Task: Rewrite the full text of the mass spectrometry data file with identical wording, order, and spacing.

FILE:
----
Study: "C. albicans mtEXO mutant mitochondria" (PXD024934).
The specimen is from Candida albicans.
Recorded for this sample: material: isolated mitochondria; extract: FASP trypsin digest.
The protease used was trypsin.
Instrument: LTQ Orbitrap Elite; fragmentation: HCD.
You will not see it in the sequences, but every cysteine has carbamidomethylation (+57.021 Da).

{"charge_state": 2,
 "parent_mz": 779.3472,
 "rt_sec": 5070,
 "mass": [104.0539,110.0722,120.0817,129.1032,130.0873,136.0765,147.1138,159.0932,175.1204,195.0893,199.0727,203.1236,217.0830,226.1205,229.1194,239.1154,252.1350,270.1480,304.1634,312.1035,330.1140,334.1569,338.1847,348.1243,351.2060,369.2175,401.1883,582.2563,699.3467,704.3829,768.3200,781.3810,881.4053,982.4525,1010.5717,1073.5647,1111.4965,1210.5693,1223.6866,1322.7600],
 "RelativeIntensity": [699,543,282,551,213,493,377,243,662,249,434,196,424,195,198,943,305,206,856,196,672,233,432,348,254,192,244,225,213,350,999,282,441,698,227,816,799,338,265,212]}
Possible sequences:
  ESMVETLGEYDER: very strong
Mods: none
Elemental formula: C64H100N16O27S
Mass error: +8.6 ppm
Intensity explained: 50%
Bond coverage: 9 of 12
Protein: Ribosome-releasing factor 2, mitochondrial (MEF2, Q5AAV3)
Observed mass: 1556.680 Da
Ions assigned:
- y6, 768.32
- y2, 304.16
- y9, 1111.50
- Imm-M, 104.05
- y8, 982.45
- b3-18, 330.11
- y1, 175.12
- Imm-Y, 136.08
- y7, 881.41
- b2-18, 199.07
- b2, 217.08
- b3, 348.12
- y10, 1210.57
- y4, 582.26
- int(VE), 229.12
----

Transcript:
Study: "C. albicans mtEXO mutant mitochondria" (PXD024934).
The specimen is from Candida albicans.
Recorded for this sample: material: isolated mitochondria; extract: FASP trypsin digest.
The protease used was trypsin.
Instrument: LTQ Orbitrap Elite; fragmentation: HCD.
You will not see it in the sequences, but every cysteine has carbamidomethylation (+57.021 Da).

{"charge_state": 2,
 "parent_mz": 779.3472,
 "rt_sec": 5070,
 "mass": [104.0539,110.0722,120.0817,129.1032,130.0873,136.0765,147.1138,159.0932,175.1204,195.0893,199.0727,203.1236,217.0830,226.1205,229.1194,239.1154,252.1350,270.1480,304.1634,312.1035,330.1140,334.1569,338.1847,348.1243,351.2060,369.2175,401.1883,582.2563,699.3467,704.3829,768.3200,781.3810,881.4053,982.4525,1010.5717,1073.5647,1111.4965,1210.5693,1223.6866,1322.7600],
 "RelativeIntensity": [699,543,282,551,213,493,377,243,662,249,434,196,424,195,198,943,305,206,856,196,672,233,432,348,254,192,244,225,213,350,999,282,441,698,227,816,799,338,265,212]}
Possible sequences:
  ESMVETLGEYDER: very strong
Mods: none
Elemental formula: C64H100N16O27S
Mass error: +8.6 ppm
Intensity explained: 50%
Bond coverage: 9 of 12
Protein: Ribosome-releasing factor 2, mitochondrial (MEF2, Q5AAV3)
Observed mass: 1556.680 Da
Ions assigned:
- y6, 768.32
- y2, 304.16
- y9, 1111.50
- Imm-M, 104.05
- y8, 982.45
- b3-18, 330.11
- y1, 175.12
- Imm-Y, 136.08
- y7, 881.41
- b2-18, 199.07
- b2, 217.08
- b3, 348.12
- y10, 1210.57
- y4, 582.26
- int(VE), 229.12